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Operation Midnight Climax: How the CIA Dosed S.F. Citizens with LSD 

Wednesday, Mar 14 2012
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American chemist Sidney Gottlieb was the brains behind White's brawn. It was the height of McCarthyism in the early '50s, and government intelligence leaders, claiming fear of communist regimes, were using hallucinogens to induce confessions from prisoners of war held in Korea, and brainwash spies into changing allegiances. What better way to examine the effects of LSD than to dose unsuspecting citizens in New York City and San Francisco?

The mind-bending laboratory on Telegraph Hill was called "the pad" in White's leather-bound journals. White's widow donated 10 boxes of his personal effects to Foothill College in Los Altos Hills after he died of cirrhosis of the liver in 1975. Now warehoused at Stanford, the journals, letters, and photographs provide a window into the mischievous life of a secret agent during the Cold War.

Before White joined the narcotics bureau, he worked in the Office of Strategic Services (OSS), a World War II-era intelligence agency that preceded the CIA. In a quest for truth serums, White and other OSS agents slipped concentrated tetrahydrocannabinol acetate (THCA) into the food and cigarettes of suspected communists, conscientious objectors, and mobsters in the 1940s. The experience wasn't a prerequisite for working in MK-ULTRA, but it helped.

Dr. James Hamilton, a Stanford Medical School psychiatrist, knew White from their OSS days. He was among the small group of researchers who had clearance to the pad. Gottlieb visited, too, but Operation Midnight Climax had no regular medical supervision.

And that became problematic. The first CIA brothel that White and Gottlieb ran in New York City had already gone awry. U.S. biological warfare specialist Frank Olson either jumped or was pushed from a 10th-floor hotel window in 1953, nine days after the CIA gave him LSD. When a CIA chemist, who was sharing the hotel room with Olson, met with police, they found White's initials and the address of a Greenwich Village safe house on a piece of paper in his pocket. The New York City operation was temporarily suspended when police investigated Olson's death, and restarted later.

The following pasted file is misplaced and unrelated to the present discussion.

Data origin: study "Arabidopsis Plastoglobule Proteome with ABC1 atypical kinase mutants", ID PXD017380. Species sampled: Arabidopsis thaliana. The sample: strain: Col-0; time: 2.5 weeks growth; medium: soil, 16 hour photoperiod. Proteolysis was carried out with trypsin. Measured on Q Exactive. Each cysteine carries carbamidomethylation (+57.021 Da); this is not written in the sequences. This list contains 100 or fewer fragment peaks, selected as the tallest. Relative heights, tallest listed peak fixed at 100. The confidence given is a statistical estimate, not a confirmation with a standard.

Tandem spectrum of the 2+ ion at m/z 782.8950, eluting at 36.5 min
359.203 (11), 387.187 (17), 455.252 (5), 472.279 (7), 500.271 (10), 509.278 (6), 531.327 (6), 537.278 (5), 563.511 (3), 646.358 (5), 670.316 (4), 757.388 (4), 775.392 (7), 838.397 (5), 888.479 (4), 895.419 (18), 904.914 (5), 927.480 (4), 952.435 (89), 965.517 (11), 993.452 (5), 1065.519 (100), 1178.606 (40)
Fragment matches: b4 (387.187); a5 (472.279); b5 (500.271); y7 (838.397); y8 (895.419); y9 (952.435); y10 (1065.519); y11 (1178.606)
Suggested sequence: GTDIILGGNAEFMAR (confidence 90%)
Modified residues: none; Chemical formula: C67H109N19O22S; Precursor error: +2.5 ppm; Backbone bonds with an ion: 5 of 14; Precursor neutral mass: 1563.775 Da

White, a native Californian and former San Francisco newspaper reporter, yearned to return home. In 1955, Gottlieb let him.

Aside from Gottlieb's scattershot visits, White, now a "CIA consultant," had free rein over the S.F. safe houses. Ritchie says that White's right-hand man, Ike Feldman, ran around dressed like "a hot-shot drug dealer." Ritchie adds: "He tried to act like Al Capone." The pad quickly became something akin to a frat house for spies. "Eight-martini lunches" were enjoyed regularly, White noted in his journal. And on some occasions he watched the dubious research unfold while sitting on a portable toilet a friend donated to him. It was his "observational post."

What went on in the pad, apparently stayed in the pad.

Dr. John Erskine has lived next door to the location since 1954. "I had a feeling that things went on there that were none of my business. It wasn't overt. People weren't screaming out the windows," says Erskine, standing outside the acid house.

The property is undergoing renovation. Just a few months ago, a construction crew pulled microphones, wires, and recording instruments out of the walls.